Hubble explores the mysteries of UGC 8201

Hubble explores the mysteries of UGC 8201
Credit: ESA/NASA

The galaxy UGC 8201, captured here by the NASA/ESA Hubble Space Telescope, is a dwarf irregular galaxy, so called because of its small size and chaotic structure. It lies just under 15 million light-years away from us in the constellation of Draco (the Dragon). As with most dwarf galaxies it is a member of a larger group of galaxies. In this case UCG 8201 is part of the M81 galaxy group; this group is one of the closest neighbors to the Local Group of galaxies, which contains our galaxy, the Milky Way.

UGC 8201 is at an important phase in its evolution. It has recently finished a long period of star formation, which had significant impact on the whole galaxy. This episode lasted for several hundred million years and produced a high number of newborn bright stars. These stars can be seen in this image as the dominating light source within the galaxy. This process also changed the distribution and amount of dust and gas in between the stars in the galaxy.

Such large star formation events need extensive sources of energy to trigger them. However, compared to larger galaxies, dwarf galaxies lack such sources and they do not appear to have enough gas to produce as many new stars as they do. This raises an important unanswered question in : How do relatively isolated, low-mass systems such as dwarf galaxies sustain for extended periods of time?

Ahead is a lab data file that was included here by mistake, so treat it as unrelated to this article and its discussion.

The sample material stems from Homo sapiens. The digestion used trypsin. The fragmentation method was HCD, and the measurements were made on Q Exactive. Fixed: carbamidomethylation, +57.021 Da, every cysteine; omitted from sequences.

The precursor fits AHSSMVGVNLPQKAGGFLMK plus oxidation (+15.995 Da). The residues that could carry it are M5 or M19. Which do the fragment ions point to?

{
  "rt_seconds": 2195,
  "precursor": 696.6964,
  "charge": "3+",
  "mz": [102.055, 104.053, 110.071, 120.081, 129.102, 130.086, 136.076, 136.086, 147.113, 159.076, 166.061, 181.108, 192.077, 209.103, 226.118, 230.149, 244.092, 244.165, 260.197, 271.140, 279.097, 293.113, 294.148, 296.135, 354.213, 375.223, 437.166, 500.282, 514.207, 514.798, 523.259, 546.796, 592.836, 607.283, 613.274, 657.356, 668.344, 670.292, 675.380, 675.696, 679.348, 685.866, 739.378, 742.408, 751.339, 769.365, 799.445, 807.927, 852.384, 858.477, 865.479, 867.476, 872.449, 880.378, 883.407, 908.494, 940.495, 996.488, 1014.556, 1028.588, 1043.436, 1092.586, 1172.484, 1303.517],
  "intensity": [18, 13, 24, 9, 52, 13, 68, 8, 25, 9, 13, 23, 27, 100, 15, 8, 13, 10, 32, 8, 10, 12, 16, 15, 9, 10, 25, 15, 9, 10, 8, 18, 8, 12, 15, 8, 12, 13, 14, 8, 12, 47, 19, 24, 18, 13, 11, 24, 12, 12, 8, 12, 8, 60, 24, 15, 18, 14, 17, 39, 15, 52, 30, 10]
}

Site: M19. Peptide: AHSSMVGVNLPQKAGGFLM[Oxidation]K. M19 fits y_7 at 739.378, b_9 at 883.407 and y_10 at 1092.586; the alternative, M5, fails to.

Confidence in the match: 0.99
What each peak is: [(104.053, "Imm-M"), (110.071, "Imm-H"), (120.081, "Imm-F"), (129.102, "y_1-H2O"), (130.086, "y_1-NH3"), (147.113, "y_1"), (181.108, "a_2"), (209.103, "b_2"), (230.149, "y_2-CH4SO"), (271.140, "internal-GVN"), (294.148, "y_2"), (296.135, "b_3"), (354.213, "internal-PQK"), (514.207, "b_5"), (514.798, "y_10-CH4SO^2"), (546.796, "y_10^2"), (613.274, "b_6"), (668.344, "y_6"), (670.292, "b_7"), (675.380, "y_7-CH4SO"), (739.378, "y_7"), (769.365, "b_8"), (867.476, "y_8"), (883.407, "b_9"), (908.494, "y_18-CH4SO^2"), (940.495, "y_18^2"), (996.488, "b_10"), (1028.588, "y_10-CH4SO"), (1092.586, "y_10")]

Due to its relative proximity to Earth UGC 8201 is an excellent object for research and provides an opportunity to improve our understanding of how evolve and grow.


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Image: Hubble's view of the polar ring of Arp 230

Provided by NASA
Citation: Hubble explores the mysteries of UGC 8201 (2015, March 19) retrieved 24 May 2019 from https://phys.org/news/2015-03-hubble-explores-mysteries-ugc.html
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Mar 19, 2015
I wonder, what our galaxy would look like if there's an observatory looking our way over there.

Mar 19, 2015
How do relatively isolated, low-mass systems such as dwarf galaxies sustain star formation for extended periods of time?


How? Simple. They contain a massive core star intermittently ejecting new matter therefrom. How else will they grow eventually into the giants we also observe? Merger mania is really over-rated.

Mar 23, 2015
A massive black hole could do it. It would turn by passing mass concentrations partly into stars. 1108.1697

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